where the insurer believes the merits of the case to be weak or the quantum sought exaggerated. The insurer may
consider refusal of the offer to be the better tactic. But this course would ignore the customer’s interest in avoiding
personal liability for damages in excess of the limits. It is a breach of good faith to fail to account for the customer’s
interest and, in the event of a subsequent judgment larger than the policy limits, the insurer is liable to pay the full
award.ii It must be said that this is not a fiduciary relationship whereby the fiduciary must subordinate his/her own
interest to that of the person owed the duty. Here the duty is merely to give the customer’s interest equal
consideration to the insurer’s own. However, it is a duty nonetheless and it is designed to obviate the customer’s
vulnerability given the insurer’s control of the process.
Thus, the tripartite nature of the liability insurance claims process provides unique justification for a good faith
obligation. But a third party insurer also carries the burden of good faith more generally, as any insurer does. That
is, the customer is entitled to be dealt with fairly and in a timely way even in matters not directly connected to
dealings with the third party.iii
This more general form of the duty, as acknowledged by Canadian courts, involves two requirements. The first is
that the insurer must pay a claim in timely fashioniv if there is no reason to contest it. The second is to treat the
customer fairly throughout the process of investigating and assessing the claim. This applies both to the manner of
investigation and assessment and the decision whether or not to pay. In particular the insurer is required to refrain
from using its economic muscle or the customer’s economic weakness to extract a settlement favourable to itself.v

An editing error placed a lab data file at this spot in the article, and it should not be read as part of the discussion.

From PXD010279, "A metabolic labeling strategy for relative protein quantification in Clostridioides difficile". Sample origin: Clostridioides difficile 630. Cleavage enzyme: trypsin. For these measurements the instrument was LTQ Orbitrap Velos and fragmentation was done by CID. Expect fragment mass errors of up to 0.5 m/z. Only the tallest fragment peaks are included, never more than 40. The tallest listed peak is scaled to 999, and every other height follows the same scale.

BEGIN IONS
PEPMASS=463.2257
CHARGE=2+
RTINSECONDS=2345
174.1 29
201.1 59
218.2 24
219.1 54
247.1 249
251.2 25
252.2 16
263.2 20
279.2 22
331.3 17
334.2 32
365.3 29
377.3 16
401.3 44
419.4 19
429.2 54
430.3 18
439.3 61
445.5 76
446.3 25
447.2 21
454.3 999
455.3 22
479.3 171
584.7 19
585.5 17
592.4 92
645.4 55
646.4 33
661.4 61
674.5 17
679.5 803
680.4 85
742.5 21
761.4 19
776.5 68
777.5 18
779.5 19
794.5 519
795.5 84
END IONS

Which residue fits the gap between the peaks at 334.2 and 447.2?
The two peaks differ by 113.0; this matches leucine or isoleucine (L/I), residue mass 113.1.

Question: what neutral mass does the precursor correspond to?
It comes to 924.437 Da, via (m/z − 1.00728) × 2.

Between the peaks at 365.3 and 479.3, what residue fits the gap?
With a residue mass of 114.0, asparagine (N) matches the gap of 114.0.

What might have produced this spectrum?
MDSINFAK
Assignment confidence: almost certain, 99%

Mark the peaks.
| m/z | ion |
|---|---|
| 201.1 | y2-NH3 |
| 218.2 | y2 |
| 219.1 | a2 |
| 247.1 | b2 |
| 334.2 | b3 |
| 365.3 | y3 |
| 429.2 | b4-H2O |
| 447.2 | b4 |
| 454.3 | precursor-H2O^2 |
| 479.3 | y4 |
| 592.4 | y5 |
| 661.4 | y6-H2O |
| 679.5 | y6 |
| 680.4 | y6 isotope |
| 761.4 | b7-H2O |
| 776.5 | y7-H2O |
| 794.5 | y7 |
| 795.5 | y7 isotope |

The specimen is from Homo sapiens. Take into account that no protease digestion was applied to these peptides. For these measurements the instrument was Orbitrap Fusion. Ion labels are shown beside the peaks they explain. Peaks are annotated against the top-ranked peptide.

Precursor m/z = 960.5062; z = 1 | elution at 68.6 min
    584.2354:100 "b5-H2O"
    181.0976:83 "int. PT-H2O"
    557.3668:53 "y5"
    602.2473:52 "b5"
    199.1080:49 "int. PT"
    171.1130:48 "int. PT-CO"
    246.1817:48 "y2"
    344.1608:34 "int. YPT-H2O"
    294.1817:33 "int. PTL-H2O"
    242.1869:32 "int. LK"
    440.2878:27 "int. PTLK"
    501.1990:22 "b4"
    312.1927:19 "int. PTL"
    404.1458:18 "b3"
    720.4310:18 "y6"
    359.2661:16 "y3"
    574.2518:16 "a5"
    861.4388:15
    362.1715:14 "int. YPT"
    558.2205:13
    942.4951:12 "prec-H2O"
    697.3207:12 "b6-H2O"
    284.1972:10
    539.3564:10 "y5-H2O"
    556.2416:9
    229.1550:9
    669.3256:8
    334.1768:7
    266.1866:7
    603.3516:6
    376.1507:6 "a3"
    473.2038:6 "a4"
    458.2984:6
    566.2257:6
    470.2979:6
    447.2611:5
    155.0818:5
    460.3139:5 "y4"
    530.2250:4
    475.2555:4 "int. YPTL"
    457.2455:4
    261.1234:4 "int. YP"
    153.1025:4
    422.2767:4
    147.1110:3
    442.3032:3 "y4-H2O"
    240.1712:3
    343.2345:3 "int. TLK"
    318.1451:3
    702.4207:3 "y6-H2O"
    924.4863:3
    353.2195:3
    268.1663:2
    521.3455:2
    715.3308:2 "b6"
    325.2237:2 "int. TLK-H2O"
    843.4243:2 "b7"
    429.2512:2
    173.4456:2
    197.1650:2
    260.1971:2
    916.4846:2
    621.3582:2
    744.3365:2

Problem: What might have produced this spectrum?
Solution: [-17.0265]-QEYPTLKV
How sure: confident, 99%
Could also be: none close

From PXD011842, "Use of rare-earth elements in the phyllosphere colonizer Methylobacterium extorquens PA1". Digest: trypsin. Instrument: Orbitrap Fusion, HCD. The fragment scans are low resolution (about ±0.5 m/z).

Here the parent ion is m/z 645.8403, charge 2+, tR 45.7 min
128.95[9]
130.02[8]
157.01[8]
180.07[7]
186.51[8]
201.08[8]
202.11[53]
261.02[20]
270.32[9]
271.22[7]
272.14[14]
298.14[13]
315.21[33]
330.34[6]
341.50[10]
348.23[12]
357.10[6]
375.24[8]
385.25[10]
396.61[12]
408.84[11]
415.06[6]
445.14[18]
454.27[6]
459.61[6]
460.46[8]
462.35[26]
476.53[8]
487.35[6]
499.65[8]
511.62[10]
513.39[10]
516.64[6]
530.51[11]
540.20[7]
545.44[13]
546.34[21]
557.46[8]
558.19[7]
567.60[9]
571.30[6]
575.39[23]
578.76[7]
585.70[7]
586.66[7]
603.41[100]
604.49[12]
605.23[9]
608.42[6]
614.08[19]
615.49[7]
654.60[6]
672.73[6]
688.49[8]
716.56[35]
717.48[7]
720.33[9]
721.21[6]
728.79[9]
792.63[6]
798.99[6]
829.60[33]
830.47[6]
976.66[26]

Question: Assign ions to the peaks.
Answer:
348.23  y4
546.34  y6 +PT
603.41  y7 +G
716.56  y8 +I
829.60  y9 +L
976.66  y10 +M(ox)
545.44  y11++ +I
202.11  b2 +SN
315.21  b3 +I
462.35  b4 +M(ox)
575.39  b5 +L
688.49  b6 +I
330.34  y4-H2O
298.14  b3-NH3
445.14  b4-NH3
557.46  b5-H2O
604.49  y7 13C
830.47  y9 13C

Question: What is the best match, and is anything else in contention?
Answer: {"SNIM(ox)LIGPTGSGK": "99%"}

Dillon v. Guardian Ins. Co. (1983), 2 CCLI 227 (Ont. HC).
See e.g. Delmonte v. State Farm Fire & Cas., 90 Hawaii 39, 975 P.2d 1159
(1999) where the insurer, among other things withheld information about the
defence from the insured, and Snydergeneral v. Century Indem. Co., 907
F.Supp.991 (ND Tex. 1995) where the insurer unreasonably delayed its decision
See e.g. Amaprop Canada Inc. v. Guardian Ins. Co. (2000), 23 CCLI 302 (Ont
702535 Ontario Ltd. V. Lloyds (2000), 184 DLR (4th) 687 (Ont. CA). While most
cases involving allegations of breaches of good faith are brought against
insurance companies, it is possible that successful claims may also be brought
against adjusters personally. In Spiers v. Zurich Insurance Co.(1999), 45 OR
The concern is with redressing an imbalance; the imbalance of bargaining power that might exist because of the
customer’s economic disadvantage or emotional vulnerability. If an insurer is sanctioned for taking advantage of its
position of relative strength, it will be less likely to do so. Examples of conduct which has attracted sanction for
failing to meet the standard of fairness and timeliness are persistence in maintaining a defence of arson by
manipulating evidence or refusing to consider it objectively,vi denial or termination of disability benefits without due
regard to objective evidence of disability,vii and demanding material, in support of a claim, to which the insurer was
The leading case, insofar as it is the first of its type to be considered by the Supreme Court of Canada, is Whiten v.
Pilot Insurance Co.ix The insured claimed after their house was destroyed by fire. On the basis of the facts that the
insured was unemployed and had recently filed for bankruptcy, the insurer formed the view that the fire was the result
of arson. It held to this view resolutely despite strong evidence to the contrary. The insured and his wife had to